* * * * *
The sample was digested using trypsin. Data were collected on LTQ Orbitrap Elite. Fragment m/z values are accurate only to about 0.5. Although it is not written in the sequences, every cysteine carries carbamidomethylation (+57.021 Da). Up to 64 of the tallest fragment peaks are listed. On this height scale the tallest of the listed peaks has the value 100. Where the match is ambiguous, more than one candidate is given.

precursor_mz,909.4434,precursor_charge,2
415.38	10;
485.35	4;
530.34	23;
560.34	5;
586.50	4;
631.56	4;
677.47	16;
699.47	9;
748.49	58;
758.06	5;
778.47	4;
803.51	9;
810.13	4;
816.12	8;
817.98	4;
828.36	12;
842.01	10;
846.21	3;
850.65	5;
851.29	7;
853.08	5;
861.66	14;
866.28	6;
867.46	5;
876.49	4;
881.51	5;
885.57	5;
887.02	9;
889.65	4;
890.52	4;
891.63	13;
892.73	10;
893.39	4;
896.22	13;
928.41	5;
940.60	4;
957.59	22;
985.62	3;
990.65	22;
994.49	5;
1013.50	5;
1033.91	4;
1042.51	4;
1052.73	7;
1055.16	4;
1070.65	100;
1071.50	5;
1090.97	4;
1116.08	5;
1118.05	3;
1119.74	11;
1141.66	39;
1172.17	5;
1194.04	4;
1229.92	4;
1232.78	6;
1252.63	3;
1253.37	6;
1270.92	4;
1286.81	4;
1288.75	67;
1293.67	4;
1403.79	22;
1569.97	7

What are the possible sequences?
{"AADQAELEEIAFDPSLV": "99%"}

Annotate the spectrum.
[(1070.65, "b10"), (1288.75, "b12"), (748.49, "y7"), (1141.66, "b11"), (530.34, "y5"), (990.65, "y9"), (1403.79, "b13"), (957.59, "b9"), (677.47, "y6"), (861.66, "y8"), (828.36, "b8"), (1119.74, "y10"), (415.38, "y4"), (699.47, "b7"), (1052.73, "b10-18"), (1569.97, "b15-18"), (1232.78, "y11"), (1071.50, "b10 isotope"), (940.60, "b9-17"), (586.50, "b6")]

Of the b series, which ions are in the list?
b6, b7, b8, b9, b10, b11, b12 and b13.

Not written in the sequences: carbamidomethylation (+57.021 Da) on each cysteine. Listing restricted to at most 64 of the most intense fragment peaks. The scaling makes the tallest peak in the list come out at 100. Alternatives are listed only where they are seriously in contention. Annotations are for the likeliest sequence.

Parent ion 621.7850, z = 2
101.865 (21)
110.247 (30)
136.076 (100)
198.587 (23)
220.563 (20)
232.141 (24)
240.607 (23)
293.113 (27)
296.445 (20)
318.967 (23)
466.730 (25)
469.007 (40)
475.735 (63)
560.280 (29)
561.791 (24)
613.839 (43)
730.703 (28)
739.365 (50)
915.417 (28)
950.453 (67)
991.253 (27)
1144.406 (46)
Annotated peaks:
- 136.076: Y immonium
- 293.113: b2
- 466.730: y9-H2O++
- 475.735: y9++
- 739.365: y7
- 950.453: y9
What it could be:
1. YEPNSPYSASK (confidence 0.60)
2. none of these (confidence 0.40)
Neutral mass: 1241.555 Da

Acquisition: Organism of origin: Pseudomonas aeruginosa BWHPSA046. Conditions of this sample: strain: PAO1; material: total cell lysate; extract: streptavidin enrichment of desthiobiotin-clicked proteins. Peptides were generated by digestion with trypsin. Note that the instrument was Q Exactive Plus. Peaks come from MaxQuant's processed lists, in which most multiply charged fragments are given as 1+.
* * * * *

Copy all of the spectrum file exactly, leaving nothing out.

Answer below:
The sample was digested using trypsin. Data were collected on LTQ Orbitrap Elite. Fragment m/z values are accurate only to about 0.5. Although it is not written in the sequences, every cysteine carries carbamidomethylation (+57.021 Da). Up to 64 of the tallest fragment peaks are listed. On this height scale the tallest of the listed peaks has the value 100. Where the match is ambiguous, more than one candidate is given.

precursor_mz,909.4434,precursor_charge,2
415.38	10;
485.35	4;
530.34	23;
560.34	5;
586.50	4;
631.56	4;
677.47	16;
699.47	9;
748.49	58;
758.06	5;
778.47	4;
803.51	9;
810.13	4;
816.12	8;
817.98	4;
828.36	12;
842.01	10;
846.21	3;
850.65	5;
851.29	7;
853.08	5;
861.66	14;
866.28	6;
867.46	5;
876.49	4;
881.51	5;
885.57	5;
887.02	9;
889.65	4;
890.52	4;
891.63	13;
892.73	10;
893.39	4;
896.22	13;
928.41	5;
940.60	4;
957.59	22;
985.62	3;
990.65	22;
994.49	5;
1013.50	5;
1033.91	4;
1042.51	4;
1052.73	7;
1055.16	4;
1070.65	100;
1071.50	5;
1090.97	4;
1116.08	5;
1118.05	3;
1119.74	11;
1141.66	39;
1172.17	5;
1194.04	4;
1229.92	4;
1232.78	6;
1252.63	3;
1253.37	6;
1270.92	4;
1286.81	4;
1288.75	67;
1293.67	4;
1403.79	22;
1569.97	7

What are the possible sequences?
{"AADQAELEEIAFDPSLV": "99%"}

Annotate the spectrum.
[(1070.65, "b10"), (1288.75, "b12"), (748.49, "y7"), (1141.66, "b11"), (530.34, "y5"), (990.65, "y9"), (1403.79, "b13"), (957.59, "b9"), (677.47, "y6"), (861.66, "y8"), (828.36, "b8"), (1119.74, "y10"), (415.38, "y4"), (699.47, "b7"), (1052.73, "b10-18"), (1569.97, "b15-18"), (1232.78, "y11"), (1071.50, "b10 isotope"), (940.60, "b9-17"), (586.50, "b6")]

Of the b series, which ions are in the list?
b6, b7, b8, b9, b10, b11, b12 and b13.

Not written in the sequences: carbamidomethylation (+57.021 Da) on each cysteine. Listing restricted to at most 64 of the most intense fragment peaks. The scaling makes the tallest peak in the list come out at 100. Alternatives are listed only where they are seriously in contention. Annotations are for the likeliest sequence.

Parent ion 621.7850, z = 2
101.865 (21)
110.247 (30)
136.076 (100)
198.587 (23)
220.563 (20)
232.141 (24)
240.607 (23)
293.113 (27)
296.445 (20)
318.967 (23)
466.730 (25)
469.007 (40)
475.735 (63)
560.280 (29)
561.791 (24)
613.839 (43)
730.703 (28)
739.365 (50)
915.417 (28)
950.453 (67)
991.253 (27)
1144.406 (46)
Annotated peaks:
- 136.076: Y immonium
- 293.113: b2
- 466.730: y9-H2O++
- 475.735: y9++
- 739.365: y7
- 950.453: y9
What it could be:
1. YEPNSPYSASK (confidence 0.60)
2. none of these (confidence 0.40)
Neutral mass: 1241.555 Da

Acquisition: Organism of origin: Pseudomonas aeruginosa BWHPSA046. Conditions of this sample: strain: PAO1; material: total cell lysate; extract: streptavidin enrichment of desthiobiotin-clicked proteins. Peptides were generated by digestion with trypsin. Note that the instrument was Q Exactive Plus. Peaks come from MaxQuant's processed lists, in which most multiply charged fragments are given as 1+.